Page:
Playing in her first game as a member of the University of Pennsylvania's women's soccer team, Tracy Bienenfeld had to be happy to see women -- and not men -- competing against her. For the previous four years, she was the only female on Lower Moreland High School's boys team, a daunting task for a girl who measured in at 5 feet, 1 inch as a freshman.
"It made me tougher both physically and mentally," said Bienenfeld, who dealt with her share of heckling fans during away games. "By the time I was a junior, I was getting pushed around like all the other boys."
Now 21 years old and 5 feet 7, the college senior is a co-captain of Penn's women's soccer team.
Bienenfeld prides herself on her intensity during the final minutes of a game. Though she plays defense, Bienenfeld has come up huge in clutch situations. Just last month, she scored with 43 seconds left in double overtime to beat the University of Richmond, which sent coach Darren Ambrose running on to the field in celebration.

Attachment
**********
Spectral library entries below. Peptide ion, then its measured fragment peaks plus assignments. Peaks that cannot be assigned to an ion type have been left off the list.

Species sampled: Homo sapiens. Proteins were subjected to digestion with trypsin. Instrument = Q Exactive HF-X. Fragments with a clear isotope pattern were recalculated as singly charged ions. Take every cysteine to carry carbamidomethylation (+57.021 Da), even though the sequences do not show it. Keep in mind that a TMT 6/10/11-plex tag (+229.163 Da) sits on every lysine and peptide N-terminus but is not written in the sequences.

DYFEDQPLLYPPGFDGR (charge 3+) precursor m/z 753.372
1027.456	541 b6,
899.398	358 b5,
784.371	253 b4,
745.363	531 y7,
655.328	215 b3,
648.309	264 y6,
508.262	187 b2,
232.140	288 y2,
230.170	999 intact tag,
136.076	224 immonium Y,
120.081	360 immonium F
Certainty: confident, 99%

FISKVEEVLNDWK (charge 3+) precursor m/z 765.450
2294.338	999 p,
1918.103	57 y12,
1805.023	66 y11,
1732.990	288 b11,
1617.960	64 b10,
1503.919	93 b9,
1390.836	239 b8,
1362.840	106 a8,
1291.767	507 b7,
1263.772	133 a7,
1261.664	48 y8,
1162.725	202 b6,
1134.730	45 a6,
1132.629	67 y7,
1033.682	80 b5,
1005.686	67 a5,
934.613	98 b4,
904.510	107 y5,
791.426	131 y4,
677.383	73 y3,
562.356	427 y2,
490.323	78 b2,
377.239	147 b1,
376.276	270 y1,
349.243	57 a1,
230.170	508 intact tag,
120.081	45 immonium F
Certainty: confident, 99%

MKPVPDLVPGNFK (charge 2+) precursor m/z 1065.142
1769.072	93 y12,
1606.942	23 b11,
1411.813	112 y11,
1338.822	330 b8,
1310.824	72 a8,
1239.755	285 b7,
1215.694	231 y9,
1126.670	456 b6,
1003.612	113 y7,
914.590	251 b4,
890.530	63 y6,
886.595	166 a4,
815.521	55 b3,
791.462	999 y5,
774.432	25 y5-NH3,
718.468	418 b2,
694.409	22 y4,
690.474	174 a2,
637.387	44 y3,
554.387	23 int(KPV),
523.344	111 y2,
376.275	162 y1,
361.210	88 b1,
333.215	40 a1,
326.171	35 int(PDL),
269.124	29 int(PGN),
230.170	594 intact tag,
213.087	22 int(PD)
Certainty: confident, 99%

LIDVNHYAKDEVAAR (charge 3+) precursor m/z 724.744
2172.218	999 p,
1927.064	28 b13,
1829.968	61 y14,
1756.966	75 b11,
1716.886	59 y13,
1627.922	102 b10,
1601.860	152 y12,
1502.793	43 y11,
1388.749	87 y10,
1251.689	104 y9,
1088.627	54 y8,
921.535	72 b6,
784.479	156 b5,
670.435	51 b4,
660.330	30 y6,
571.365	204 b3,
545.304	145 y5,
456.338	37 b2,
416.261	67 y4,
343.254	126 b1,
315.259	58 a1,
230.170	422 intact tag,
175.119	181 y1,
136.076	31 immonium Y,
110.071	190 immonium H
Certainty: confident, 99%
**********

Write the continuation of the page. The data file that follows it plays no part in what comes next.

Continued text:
"Whenever the game is coming to a close, you definitely pick up your intensity," she said.
As of Wednesday, the Quakers are 6-3-1 this season, already on pace for a better record than last year, when they finished 8-6-3, fifth place in the Ivy League.
Their strong performance comes despite a 21-person team that boasts only three other upperclassmen, and as many as 10 freshman. The team's inexperience at the college level makes Bienenfeld's role as a captain that much more meaningful.
"It's fun to be a captain and to show our freshman how it works," said Bienenfeld, who's majoring in public health. "They are coming into a new program, and college is much different from high school, but I think they're doing a good job and stepping up to the plate."
Last summer, she played for the United States on its 18- to 35-year-old women's soccer team in the World Maccabiah Games in Ramat Gan, Israel. While she enjoyed the soccer competition, it was the connections she made during her three-week trip that stand out the most. She recalled going for a run with some teammates while wearing their U.S. jackets, and they were followed by small children who excitedly ran alongside them.
She still remains in contact with some of the international athletes she met there, and even met up with some of them in Australia while studying abroad.
"There's nothing like meeting Jewish athletes," said Bienenfeld, who's also a member of the Jewish Student Athletes Club at Penn.
"They're my favorite people to meet -- because they're just like me."